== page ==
Been there, done that: Art history as a model for the effect of technology on disciplinary developmentPosted: July 29, 2012
Evidence of why it is useful to read outside your main areas of disciplinary interest…
I’ve been reading my way through Revisualizing visual culture (Ashgate 2010), on a number of titles I bought from the Ashgate stand at the the recent DH 2012 conference in Hamburg. Most of the chapter thus far have been relevant to work we are doing with the Visionary Cross project, especially now that we are starting to get usable 3D meshes (as time allows, I hope to post some other small posts about the various chapters in this and my other recent reading). Read the rest of this entry »
The Romney campaign doesn’t seem to know how to respond. For centuries, business leaders have been inept when writers, intellectuals and politicians attacked capitalism, and, so far, the Romney campaign is continuing that streak.
Brooks has been paying attention the last three decades, right? Intellectuals and politicians winning a rhetorical war over the value of capitalism in the face of rhetorical ineptness on the part of business interests? Seriously? Since Reagan and Thatcher?
I think that film must be playing in the other theatre.
One of the striking things about the streetscape in Hamburg is the Stolpersteine. These are small brass memorials to Holocaust victims placed in the sidewalk outside the door of the house in which the victims lived. Here’s an example of one:
In Hamburg for the Digital Humanities conference, and staying at the NH Norge Hamburg, I was struck by the number of these stones that I pass. And perhaps more interestingly, how many were within view of each other. From Schäferkampsallee 28 (where Felix, Melanie, and Otto Spiro lived before they were deported in 1941) indeed, you can see every building that suffered a loss represented by the stones.
I once lived in a street where the immigration police raided an apartment next door to ours. Although I had not seen the raid (or known that the apartment was de facto dormitory for illegal immigrants), the raid impressed itself on my consciousness and that of our other neighbours. How much worse must it have been in the 1930s and 1940s in the Schäferkampsallee to see this number of people disappear in the course of approximately a decade.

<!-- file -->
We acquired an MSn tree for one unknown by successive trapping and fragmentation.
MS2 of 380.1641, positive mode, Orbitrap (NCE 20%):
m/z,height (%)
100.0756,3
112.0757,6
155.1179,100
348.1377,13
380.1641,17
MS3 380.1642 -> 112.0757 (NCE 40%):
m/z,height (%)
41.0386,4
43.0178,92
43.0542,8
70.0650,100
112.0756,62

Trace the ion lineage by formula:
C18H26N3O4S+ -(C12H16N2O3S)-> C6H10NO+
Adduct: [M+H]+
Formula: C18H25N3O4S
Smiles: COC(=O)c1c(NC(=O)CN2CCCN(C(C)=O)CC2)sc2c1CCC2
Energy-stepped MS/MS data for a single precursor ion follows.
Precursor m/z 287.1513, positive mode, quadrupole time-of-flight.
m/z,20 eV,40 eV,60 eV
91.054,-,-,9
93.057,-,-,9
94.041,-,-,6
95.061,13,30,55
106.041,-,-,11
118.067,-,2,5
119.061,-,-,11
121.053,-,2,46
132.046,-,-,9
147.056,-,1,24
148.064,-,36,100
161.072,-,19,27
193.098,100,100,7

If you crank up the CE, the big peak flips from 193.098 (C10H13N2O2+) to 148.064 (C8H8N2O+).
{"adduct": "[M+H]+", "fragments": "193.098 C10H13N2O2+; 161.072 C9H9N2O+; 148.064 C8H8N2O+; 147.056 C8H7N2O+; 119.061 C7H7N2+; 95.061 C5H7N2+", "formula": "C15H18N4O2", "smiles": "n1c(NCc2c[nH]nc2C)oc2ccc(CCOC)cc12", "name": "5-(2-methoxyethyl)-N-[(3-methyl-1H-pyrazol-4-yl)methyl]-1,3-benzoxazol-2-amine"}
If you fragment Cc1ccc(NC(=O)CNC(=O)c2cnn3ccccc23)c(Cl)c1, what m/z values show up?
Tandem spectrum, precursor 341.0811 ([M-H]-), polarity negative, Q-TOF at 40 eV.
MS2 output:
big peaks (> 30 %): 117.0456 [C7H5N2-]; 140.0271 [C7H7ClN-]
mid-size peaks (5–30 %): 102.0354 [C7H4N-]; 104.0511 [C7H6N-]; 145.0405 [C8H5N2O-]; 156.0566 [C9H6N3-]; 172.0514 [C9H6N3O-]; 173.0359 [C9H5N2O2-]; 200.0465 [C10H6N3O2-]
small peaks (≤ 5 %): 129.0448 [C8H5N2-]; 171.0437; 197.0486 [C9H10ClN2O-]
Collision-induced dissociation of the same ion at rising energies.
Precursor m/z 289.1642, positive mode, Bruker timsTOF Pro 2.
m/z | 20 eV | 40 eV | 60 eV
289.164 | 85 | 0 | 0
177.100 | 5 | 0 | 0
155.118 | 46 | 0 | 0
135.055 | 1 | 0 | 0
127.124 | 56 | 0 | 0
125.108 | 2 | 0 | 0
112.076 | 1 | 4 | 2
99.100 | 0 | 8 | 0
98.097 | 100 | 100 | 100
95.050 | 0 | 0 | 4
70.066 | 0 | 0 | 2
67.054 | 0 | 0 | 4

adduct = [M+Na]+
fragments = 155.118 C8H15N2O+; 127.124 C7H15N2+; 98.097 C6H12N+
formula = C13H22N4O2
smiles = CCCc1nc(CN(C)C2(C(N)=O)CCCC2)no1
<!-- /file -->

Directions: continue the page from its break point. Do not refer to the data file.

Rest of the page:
Since I’m experimenting with use of KML–the markup language used to interface with Google Maps–I thought I would experiment by visualising this idea of the sightline: what it was like to see your neighbours disappear over time.
View Sightlines: Holocaust and the Schäferkampsallee in a larger map
This is a preliminary attempt, using the Google UI and based solely on the information on the Stolpsteine. In future iterations, I hope to work directly with the underlying markup language, in order to add features like yearly snapshots, more detail about the victims, connections to political and historical events, and the state of the street (which appears to have been heavily bombed judging by the architecture) on a year-by-year basis.
Just to be clear, outsourcing is only one source of the huge disconnect between a tiny elite and ordinary American workers, a disconnect that has been growing for more than 30 years. And Bain, in turn, was only one player in the growth of outsourcing. So Mitt Romney didn’t personally, single-handedly, destroy the middle-class society we used to have —Paul Krugman
When I was a student in high school and university I used to work summers as a factory hand at Rowntree Macintosh (the candy company who made Smarties, Aero, and Black Magic–later bought out by Nestle). It was a great job I got via my neighbour, an old Yorkshireman who’d been a bombardier in the Lancs during the war. It was a union job that paid exactly the price of a dozen beer an hour (in the old, highly regulated Ontario system). I used to watch the clock, counting the beers.
Th other night I realised that I have no idea what it is like to work in a factory now. And more importantly, I don’t think any of our politicians do. Read the rest of this entry »
Ideas have consequences: Prometheanism, the university as corporation, and the leadership debacle at the University of VirginiaPosted: July 1, 2012
One of the books I am currently reading is Public no more: a new path for excellence for America’s public universities. This is a book by Gary C. Fethke and Andrew J. Policano, two business school administrators who explore how market-focussed techniques that apparently are common in U.S. business schools could be applied to the larger enterprise of running a public research university.
One of the thrilling things about this book is just how far out of line it is with what I (and the authors) imagine to be mainstream thought on the purpose of higher education, its relationship to societal and personal benefit, and the definitions of quality and success. The authors take a fundamentally and completely market-based and competition-driven approach to their analysis, and seem genuinely unable to see any value in (or at times even literally understand) more traditional approaches. Read the rest of this entry »